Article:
A few days back I bought, off eBay UK, a copy of Beech et al's New Zealand and Dependencies: A Philatelic Bibliograophy. The edition was shown as bound in bright red cloth and thank to Brian Birch's magnus opus, The Philatelic Bibliophile's Companion, I immediately recognised it to be the British Philatelic Trust's version - one of the 16 numbered copies. I could not believe my luck and placed a rather high bid; I was fortunate to get it for a decently low ball number.
I wrote to Brian mentioning my acquisiton and that it was numbered 5/16. Brian maintains a record of all limited edition bibliographic philatelic books and in his records this number was shown as belonging to the British Library in London. Both the Library and I sent Brian photos of the copies in our possession. It turns out that we both have ones numbered 5 (the British Library has another unnumbered copy as well) and there has obviously been an error in numbering. Possibly there is a 4 or a 6 missing in the world.
When I inquired from the eBay seller, he mentioned that this book was part of the Francis Kiddle library. Kiddle was, of course, the past librarian and President of the RPSL and a philatelic bibliophile. Brian says that Kiddle, who was also Chairman of the Trustees of the British Philatelic Trust, was responsible for publishing the Trust's edition. He mentions in his Companion:
"It was originally intended that the British Philatelic Trust would publish this book on behalf of the compilers. However, there were serious disagreements between the compilers and the Trust on policy and editing of the book so that the agreement on publication of the book by the Trust was eventually terminated and the compilers published it themselves. Since the Trust had expended a considerable sum of money on the publication, it produced a small edition of sixteen copies in order to recoup at least some of the money."
The authors self published their own edition a year later in 2004. The Trust's edition has great production values - a very high-quality buckram covered hard binding with rounded spine and impeccable gold lettering. The authors' own version is also quite good considering that it was meant for widespread distribution (published at N$ 80) and hence possibly costs needed to be controlled. I also speculate that superiority of the former's bookbinder may have also played a part.
It was sometime in 2012/13 that I started collecting Indian mails going to foreign destinations in the pre-UPU period. The comprehensive book on the subject is Martin and Blair's Overseas Letter Postage from India 1854 to 1876 but that covers only routes and rates and not accountancy markings on, well, the covers! As I struggled with making sense of the markings, I was trying to get hold of other books which would give me some insight.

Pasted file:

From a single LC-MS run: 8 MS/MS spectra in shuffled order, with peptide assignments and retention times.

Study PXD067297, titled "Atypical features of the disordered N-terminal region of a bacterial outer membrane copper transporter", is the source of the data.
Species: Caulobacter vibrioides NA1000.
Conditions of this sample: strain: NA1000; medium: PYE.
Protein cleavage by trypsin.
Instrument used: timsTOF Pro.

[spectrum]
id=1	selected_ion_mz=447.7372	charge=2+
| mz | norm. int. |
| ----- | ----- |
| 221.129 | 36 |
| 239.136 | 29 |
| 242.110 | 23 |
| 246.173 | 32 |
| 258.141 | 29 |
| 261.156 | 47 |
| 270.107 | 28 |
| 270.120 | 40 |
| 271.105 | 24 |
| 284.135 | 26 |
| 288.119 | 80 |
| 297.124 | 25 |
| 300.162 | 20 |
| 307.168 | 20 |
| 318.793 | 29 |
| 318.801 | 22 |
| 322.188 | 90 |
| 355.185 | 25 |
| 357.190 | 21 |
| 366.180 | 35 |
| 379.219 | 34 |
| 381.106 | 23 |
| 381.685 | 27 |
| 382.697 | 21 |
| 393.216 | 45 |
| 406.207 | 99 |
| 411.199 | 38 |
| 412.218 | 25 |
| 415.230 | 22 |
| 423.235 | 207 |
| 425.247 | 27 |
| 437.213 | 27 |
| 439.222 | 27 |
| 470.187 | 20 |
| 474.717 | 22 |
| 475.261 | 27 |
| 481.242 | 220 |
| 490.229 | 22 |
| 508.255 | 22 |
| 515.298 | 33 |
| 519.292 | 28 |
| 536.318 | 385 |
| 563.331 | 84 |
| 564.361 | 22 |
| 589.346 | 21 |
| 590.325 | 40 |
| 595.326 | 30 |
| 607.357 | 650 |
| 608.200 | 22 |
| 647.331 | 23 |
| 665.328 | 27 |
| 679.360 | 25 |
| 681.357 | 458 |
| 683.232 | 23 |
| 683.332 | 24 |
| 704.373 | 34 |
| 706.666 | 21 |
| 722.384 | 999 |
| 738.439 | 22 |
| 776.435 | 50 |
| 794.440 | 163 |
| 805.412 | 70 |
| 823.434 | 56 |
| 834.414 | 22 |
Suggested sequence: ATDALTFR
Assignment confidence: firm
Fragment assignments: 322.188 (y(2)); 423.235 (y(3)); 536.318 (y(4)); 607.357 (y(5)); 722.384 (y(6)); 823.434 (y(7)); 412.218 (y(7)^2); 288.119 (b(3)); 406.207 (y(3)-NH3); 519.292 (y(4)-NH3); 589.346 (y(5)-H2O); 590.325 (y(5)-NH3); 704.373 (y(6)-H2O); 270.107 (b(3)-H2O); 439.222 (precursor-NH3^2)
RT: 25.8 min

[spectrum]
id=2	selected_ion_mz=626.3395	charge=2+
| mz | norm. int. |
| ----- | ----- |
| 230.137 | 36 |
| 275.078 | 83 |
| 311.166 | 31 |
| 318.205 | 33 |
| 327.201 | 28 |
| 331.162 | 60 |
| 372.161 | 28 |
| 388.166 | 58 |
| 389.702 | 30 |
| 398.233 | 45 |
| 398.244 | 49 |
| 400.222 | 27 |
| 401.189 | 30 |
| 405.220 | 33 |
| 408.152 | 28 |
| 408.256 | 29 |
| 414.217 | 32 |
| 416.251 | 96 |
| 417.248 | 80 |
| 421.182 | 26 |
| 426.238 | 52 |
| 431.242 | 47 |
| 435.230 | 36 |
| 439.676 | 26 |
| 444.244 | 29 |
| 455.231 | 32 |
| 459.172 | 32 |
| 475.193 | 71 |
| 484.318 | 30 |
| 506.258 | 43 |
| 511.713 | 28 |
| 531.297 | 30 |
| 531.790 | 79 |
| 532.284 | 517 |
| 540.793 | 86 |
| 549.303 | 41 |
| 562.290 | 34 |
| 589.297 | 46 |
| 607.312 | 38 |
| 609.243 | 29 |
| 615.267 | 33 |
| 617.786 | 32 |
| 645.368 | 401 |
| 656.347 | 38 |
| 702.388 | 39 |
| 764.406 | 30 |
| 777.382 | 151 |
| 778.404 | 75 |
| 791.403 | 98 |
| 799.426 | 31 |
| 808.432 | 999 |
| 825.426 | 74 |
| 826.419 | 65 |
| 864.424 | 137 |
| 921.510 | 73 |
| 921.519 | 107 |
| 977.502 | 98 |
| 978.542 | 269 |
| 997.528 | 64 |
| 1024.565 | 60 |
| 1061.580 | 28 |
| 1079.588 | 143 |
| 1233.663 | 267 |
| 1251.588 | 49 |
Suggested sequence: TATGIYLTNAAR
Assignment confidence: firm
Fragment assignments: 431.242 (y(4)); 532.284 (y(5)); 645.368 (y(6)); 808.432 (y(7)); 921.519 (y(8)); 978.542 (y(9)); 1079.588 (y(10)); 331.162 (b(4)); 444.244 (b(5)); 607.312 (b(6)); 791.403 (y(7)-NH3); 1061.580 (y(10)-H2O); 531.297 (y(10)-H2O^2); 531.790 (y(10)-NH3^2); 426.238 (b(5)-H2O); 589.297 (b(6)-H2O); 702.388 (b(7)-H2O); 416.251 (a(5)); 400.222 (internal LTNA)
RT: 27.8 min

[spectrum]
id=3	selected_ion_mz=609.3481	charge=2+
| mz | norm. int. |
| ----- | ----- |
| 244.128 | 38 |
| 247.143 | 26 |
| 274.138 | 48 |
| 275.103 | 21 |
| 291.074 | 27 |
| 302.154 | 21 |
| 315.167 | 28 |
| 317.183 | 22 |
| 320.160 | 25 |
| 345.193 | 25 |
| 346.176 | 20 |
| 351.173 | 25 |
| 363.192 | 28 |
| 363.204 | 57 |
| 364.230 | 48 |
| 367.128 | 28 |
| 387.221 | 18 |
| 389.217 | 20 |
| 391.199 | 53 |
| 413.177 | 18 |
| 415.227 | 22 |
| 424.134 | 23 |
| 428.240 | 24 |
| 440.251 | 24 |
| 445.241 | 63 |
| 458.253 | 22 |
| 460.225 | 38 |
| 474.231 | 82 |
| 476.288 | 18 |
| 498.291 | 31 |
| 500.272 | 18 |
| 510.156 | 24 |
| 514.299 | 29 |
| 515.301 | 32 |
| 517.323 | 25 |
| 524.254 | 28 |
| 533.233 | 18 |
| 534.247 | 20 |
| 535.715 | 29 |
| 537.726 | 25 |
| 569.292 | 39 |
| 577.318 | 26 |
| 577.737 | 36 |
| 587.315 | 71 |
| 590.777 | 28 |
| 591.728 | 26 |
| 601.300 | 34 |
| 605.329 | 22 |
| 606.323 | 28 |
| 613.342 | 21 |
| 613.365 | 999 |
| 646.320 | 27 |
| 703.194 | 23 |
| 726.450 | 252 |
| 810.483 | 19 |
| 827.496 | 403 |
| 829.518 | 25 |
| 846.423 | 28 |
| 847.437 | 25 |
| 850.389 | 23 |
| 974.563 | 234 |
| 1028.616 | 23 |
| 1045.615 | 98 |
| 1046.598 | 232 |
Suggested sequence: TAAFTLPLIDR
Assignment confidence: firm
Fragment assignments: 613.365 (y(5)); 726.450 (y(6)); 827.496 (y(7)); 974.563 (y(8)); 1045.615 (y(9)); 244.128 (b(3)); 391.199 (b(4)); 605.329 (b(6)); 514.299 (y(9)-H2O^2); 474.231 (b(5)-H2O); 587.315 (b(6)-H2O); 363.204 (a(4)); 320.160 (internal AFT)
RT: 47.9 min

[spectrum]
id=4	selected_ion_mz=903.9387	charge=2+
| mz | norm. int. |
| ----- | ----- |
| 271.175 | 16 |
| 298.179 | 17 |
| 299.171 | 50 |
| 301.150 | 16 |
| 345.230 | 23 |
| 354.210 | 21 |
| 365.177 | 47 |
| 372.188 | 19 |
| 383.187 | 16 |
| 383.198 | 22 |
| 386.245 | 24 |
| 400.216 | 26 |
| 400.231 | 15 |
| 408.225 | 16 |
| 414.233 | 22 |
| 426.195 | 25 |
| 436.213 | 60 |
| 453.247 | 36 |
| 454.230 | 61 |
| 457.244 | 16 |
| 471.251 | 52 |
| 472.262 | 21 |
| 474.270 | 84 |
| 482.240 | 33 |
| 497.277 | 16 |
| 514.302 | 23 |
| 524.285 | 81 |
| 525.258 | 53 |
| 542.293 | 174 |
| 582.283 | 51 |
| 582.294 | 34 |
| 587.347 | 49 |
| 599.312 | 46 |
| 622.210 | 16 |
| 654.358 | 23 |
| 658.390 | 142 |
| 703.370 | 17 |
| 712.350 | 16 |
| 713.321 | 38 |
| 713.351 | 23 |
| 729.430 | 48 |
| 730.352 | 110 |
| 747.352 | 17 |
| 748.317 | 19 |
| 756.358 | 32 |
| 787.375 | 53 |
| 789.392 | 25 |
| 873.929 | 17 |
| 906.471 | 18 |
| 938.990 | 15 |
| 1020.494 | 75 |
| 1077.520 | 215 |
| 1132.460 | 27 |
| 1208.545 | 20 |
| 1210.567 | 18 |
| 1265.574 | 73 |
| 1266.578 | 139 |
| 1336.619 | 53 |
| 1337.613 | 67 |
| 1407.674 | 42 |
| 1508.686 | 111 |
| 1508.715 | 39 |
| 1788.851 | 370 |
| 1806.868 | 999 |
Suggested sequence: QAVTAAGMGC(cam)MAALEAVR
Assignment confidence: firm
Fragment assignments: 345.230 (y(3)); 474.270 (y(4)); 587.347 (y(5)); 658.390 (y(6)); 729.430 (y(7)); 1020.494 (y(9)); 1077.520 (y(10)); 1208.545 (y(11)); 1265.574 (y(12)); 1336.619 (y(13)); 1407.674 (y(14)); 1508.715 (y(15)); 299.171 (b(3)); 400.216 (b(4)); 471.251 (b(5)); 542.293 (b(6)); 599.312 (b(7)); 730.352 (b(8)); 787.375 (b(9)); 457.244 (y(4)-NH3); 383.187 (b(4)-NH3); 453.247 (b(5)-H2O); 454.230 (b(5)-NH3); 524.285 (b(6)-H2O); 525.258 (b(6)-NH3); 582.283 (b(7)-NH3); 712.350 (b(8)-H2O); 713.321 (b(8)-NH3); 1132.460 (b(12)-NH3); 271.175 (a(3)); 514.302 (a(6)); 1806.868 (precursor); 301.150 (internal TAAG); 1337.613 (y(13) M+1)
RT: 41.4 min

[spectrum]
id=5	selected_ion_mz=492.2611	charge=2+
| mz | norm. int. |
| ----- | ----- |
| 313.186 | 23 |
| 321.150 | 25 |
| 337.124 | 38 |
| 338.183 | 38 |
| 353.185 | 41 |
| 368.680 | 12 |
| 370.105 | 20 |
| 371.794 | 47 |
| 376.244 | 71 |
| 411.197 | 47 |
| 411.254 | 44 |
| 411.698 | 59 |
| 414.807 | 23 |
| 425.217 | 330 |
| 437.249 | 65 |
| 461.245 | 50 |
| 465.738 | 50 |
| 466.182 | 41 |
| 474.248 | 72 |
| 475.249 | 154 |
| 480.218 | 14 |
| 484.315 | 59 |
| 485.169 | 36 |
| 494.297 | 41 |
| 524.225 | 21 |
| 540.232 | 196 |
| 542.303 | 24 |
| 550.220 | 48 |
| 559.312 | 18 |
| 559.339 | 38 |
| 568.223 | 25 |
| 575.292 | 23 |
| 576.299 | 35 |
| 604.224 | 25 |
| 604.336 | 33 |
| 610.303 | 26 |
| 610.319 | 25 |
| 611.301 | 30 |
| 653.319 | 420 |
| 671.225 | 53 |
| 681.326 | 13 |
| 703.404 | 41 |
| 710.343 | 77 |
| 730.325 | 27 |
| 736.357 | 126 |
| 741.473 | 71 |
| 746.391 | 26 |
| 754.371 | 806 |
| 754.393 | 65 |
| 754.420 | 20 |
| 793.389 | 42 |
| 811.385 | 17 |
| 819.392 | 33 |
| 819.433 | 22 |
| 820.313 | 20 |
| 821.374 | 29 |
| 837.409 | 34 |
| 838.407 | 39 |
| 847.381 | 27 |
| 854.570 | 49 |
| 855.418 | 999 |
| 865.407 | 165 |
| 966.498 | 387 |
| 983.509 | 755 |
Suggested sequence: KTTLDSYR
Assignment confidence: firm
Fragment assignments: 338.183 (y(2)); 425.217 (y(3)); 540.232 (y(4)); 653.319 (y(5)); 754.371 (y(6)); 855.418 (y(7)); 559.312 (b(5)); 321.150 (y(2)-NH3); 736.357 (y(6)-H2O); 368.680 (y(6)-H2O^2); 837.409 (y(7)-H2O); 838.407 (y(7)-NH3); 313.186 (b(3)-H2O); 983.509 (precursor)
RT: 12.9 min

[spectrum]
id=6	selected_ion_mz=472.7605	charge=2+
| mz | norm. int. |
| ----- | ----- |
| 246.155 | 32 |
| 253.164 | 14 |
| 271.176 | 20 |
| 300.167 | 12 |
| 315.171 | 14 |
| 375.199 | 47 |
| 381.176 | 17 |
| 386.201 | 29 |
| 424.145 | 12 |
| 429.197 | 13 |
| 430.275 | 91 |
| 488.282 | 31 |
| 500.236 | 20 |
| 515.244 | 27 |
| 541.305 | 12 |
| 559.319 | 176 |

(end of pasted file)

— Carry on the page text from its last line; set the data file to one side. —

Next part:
So it was in Jan 2015 that I got in touch with an eBay seller who had a copy of Jane and Michael Moubray's British Letter Mail to Overseas Destinations on sale for £220. I later learnt that the seller was John W. Jackson, a well know philatelic literature enthusiast. I was not sure if this book* would help me and I requested John for more information. He explained that this was a standard book on 19th century British rates which had won the Crawford Medal and was quite popular with philatelists. The book was published in 1992 and had sold out within a short while and hence was rare and expensive.
At that point in time, the British dealer, Bill Barrell, had a copy for sale for £300 (which sold in the coming months). The German philatelic literature dealer, Phila Books or a.k.a. Burkhard Schneider, was willing to buy copies for €250 and later that year / early next he did list a couple of copies for €400 which sold quickly. Knowing that I was unlikely to find a cheap copy anytime soon and since John's copy had sold in the meantime, I threw in the towel and bought a copy off another eBay seller for £215 + postage**
At the time of buying the book I had no idea that a second edition was coming out soon. It was published by the Royal Philatelic Society of London in 2017 and met with good reception. It was priced at £75 for non-members and £68 for members.
While I ordered the second edition, I find that the first edition's value is falling off the cliff over the past year or so. Obviously those who want a book for its contents would rather buy the second edition with updated information for a lower cost. And there are very very few new collectors of philatelic literature. So the demand-supply ratio has flipped 180 degrees. From £250-300, the average price is in double digits now. I have seen copies not selling for months at even £50-75!
Philately is a science or atleast partly that. It follows that philatelic works are technical and similar to other pedagogical books where earlier editions have few takers. This is completely different from fiction or even many non-fiction works where first editions (rather first prints; the two words are often used synonymously and need to be distinguished) are desired. So unless a philatelic title is a valuable incunabula item your first editions are not worth much, both value and content wise.
* I now know that no one book helps and this is why I have had to assemble a jamboree of them even if most of them contain just a few pages of my interest. Check out my Maritime and Rates & Routes sections.
** Never forget postage when buying literature. It cost me £28!